In addition to the reporting steps 520, 530, and 540, the described invention also contemplates generating specified responses to a detected change of state for a monitored input. For example, the invention includes setting a specified input port to a logic 0 or a logic 1 according to the value of the input that has changed. By way of example, if a change in input represents a loss of power to an environmental control system, then the STP might generate a logic 1 to a switch to activate a backup environmental device. Thus, according to user control and programming, the STP sets corresponding output signals responsive to the received input signals (step 550). Thereafter, the STP prints the response measures taken (step 560) and stores the entire transaction history in memory (step 570).
FIG. 6 is a flow chart illustrating a method performed within a signal transfer point for establishing modes of operation with respect to a sense and control point system therewithin according to one embodiment of the invention. Referring now to FIG. 6, circuitry within an STP initially determines whether an interrupt mode of operation has been selected for providing notification that a change in state for a monitored input line has occurred (step 610). If the interrupt mode is not selected, then a user would have to access a specified register in the memory mapped I/O registers to determine the state of a given input line.
The circuitry also determines whether sensitivity is set to read an active low as a logic 1 or an active high as a logic 1 and to report logic states accordingly (step 620). Additionally, the circuitry determines whether monitored input states are to be passed through and recorded on a realtime basis or whether a latched signal should be set on state transition changes (step 630). If the latched mode of operation is selected, then the reported state remains in that state until it is cleared or updated. Finally, the invention includes determining whether any of the enabled inputs are to be disabled or if any of the disabled inputs are to be enabled (step 640). For example, if an input has failed, it may be desirable to disable that input so the system does not have to continuously read the value for an invalid input.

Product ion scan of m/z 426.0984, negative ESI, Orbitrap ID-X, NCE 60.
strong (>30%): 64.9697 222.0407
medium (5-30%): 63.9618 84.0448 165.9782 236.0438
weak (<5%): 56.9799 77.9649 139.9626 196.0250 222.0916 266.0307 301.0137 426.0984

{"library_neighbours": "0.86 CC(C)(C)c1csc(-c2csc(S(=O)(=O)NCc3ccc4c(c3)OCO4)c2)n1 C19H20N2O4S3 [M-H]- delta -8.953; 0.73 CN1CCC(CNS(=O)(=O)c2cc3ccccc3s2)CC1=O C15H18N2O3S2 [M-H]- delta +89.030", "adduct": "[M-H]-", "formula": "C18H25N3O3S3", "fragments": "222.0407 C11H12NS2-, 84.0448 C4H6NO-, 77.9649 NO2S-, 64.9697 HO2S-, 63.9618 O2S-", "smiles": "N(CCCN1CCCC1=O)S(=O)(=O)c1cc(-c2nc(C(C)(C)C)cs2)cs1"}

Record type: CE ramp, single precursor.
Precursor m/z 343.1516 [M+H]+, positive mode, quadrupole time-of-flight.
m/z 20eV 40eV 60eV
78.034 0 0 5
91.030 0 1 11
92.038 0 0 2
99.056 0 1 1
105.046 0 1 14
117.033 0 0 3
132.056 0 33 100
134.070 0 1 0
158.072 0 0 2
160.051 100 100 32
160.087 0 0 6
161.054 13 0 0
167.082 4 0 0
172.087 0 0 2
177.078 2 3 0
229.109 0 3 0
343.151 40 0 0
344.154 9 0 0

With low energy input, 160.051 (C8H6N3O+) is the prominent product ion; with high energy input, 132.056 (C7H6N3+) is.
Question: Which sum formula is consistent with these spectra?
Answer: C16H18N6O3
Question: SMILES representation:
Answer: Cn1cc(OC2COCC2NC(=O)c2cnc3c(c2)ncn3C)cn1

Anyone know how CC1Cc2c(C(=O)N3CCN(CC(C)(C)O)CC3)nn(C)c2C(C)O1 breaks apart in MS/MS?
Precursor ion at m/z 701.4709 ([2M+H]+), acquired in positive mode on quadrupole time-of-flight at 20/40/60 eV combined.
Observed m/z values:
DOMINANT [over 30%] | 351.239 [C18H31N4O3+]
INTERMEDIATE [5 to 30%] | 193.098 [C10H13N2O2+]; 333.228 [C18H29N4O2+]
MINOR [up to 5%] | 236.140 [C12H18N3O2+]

Finally, it should be noted that each of these determinations may be made in several different manners including determining computer program settings, interpreting instructions received from an external computer by way of the PCI bus, or by interpreting settings on physical switches.
The invention disclosed herein is susceptible to various modifications and alternative forms. Specific embodiments therefor have been shown by way of example in the drawings and detailed description. It should be understood, however, that the drawings and detailed description thereto are not intended to limit the invention to the particular form disclosed, but on the contrary, the invention is to cover all modifications, equivalents and alternatives falling within the spirit and scope of the present invention as defined by the claims.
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|U.S. Classification||379/220.01, 379/221.1|
|International Classification||H04Q3/00, H04M3/30|
|Cooperative Classification||H04Q3/0029, H04M3/305|
|European Classification||H04Q3/00D3, H04M3/30P|
|Jun 26, 2000||AS||Assignment|
|May 22, 2003||AS||Assignment|
|Jan 18, 2007||FPAY||Fee payment|
Year of fee payment: 4
|Feb 28, 2011||REMI||Maintenance fee reminder mailed|
|Jul 22, 2011||LAPS||Lapse for failure to pay maintenance fees|
|Sep 13, 2011||FP||Expired due to failure to pay maintenance fee|
Effective date: 20110722